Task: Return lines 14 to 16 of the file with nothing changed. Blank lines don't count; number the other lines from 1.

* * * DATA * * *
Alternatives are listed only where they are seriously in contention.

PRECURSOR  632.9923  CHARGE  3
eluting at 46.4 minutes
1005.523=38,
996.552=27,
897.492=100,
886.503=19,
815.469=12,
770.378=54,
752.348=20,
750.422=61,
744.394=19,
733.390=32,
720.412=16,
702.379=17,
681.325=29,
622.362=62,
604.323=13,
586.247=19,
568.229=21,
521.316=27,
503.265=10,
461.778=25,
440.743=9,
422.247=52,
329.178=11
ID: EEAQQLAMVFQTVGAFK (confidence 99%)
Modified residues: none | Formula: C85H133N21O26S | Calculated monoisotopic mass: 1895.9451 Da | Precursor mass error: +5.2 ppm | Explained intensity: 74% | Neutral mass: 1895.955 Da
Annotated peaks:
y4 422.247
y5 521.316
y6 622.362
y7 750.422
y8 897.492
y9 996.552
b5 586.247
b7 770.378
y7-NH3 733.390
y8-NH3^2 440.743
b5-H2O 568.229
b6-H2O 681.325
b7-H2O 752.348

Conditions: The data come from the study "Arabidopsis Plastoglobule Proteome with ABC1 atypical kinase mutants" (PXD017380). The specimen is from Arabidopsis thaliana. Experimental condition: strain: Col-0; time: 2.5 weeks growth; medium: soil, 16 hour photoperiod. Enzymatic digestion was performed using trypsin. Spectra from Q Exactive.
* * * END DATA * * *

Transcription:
720.412=16,
702.379=17,
681.325=29,